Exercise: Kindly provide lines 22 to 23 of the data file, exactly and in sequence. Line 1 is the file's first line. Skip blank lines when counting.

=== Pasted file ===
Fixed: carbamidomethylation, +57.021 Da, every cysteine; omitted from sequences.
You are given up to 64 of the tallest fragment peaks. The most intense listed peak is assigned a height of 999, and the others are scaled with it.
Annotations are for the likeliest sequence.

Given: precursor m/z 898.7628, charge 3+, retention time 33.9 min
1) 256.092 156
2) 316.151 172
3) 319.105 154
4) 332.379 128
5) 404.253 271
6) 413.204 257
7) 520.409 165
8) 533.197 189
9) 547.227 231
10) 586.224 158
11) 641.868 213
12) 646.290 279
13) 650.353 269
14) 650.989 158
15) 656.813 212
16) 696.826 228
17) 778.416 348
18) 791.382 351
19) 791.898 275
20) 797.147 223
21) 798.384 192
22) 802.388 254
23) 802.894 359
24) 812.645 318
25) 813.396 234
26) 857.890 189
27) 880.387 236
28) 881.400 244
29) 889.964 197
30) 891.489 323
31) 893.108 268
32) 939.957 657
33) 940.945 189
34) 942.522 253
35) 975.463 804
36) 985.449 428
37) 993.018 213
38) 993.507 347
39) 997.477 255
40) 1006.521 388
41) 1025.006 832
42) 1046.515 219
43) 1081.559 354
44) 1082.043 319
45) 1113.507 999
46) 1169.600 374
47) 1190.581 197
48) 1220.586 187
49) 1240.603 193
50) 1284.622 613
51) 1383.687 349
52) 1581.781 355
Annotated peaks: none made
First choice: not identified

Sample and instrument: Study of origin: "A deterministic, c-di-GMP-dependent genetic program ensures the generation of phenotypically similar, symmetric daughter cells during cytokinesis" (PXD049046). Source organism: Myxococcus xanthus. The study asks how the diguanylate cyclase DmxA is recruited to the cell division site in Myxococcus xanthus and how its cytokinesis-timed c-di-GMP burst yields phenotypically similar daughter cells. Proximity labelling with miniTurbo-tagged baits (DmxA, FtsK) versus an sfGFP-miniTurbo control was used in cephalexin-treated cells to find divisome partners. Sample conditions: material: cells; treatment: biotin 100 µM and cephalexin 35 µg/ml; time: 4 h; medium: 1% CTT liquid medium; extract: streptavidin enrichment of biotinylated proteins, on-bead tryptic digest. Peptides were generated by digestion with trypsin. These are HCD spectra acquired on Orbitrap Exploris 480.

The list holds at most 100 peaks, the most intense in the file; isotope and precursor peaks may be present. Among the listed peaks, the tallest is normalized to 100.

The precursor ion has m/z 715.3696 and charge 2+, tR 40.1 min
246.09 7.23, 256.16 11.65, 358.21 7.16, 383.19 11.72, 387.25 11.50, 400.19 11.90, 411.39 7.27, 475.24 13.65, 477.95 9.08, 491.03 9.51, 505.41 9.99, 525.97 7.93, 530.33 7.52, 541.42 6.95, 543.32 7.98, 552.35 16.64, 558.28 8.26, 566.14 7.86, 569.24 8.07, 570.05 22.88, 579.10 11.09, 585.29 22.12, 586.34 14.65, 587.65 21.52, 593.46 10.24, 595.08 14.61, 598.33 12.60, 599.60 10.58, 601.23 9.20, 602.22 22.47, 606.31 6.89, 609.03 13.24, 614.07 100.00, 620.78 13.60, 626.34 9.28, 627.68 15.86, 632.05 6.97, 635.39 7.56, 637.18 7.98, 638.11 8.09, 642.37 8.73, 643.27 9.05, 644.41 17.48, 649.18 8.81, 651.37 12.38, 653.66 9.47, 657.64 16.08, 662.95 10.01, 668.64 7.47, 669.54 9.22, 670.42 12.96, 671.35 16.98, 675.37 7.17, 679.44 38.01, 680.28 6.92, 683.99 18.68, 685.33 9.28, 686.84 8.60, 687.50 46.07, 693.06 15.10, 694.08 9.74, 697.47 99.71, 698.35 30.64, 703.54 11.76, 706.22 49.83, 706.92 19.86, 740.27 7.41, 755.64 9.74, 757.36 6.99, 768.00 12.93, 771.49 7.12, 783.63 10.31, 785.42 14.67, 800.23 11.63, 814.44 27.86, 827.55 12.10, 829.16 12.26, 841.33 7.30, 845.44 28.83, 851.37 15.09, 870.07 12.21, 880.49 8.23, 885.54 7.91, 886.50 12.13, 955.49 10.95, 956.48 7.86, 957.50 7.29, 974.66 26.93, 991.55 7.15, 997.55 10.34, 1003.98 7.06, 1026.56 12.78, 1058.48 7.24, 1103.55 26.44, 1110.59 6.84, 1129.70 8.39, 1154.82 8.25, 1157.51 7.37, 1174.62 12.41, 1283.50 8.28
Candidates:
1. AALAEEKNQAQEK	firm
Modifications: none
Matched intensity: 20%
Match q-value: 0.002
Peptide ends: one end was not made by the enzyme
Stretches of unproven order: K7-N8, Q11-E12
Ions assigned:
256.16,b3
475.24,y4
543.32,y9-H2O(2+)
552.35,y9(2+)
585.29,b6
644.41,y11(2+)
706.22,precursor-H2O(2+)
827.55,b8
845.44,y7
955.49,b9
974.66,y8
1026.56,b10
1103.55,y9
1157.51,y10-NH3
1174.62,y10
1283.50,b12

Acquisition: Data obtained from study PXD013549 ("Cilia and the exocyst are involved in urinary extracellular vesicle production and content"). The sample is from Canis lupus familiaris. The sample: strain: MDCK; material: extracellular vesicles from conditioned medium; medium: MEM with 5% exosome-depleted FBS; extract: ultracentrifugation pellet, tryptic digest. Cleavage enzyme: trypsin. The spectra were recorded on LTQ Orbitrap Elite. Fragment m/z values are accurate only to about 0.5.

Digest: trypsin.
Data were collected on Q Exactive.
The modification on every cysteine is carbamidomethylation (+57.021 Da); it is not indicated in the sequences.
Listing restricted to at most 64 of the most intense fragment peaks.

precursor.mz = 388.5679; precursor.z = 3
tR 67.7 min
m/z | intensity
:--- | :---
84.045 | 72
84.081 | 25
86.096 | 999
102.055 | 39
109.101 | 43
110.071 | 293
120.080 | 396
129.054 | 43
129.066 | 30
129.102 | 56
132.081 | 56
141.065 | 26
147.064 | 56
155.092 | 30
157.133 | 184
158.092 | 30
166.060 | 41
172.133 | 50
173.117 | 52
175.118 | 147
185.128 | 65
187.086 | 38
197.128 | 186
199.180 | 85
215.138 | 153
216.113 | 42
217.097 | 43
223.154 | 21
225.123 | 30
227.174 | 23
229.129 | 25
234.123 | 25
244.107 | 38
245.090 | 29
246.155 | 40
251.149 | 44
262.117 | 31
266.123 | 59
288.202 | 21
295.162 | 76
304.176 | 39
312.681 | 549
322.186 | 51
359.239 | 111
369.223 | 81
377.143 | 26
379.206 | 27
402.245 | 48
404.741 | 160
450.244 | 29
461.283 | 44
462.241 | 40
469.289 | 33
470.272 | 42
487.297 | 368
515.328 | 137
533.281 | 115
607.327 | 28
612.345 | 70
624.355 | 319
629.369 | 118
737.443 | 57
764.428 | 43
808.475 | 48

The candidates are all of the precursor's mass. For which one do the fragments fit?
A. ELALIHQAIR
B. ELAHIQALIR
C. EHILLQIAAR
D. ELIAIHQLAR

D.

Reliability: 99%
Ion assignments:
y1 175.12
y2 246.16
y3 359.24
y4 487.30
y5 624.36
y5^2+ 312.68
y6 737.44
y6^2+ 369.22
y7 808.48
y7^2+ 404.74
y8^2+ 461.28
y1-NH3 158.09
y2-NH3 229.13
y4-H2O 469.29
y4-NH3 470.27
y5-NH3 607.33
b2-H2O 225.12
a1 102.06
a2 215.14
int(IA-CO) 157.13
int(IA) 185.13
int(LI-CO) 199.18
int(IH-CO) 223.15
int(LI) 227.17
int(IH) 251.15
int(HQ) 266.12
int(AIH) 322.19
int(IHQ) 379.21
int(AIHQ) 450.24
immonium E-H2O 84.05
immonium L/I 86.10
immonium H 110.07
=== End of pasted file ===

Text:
18) 791.382 351
19) 791.898 275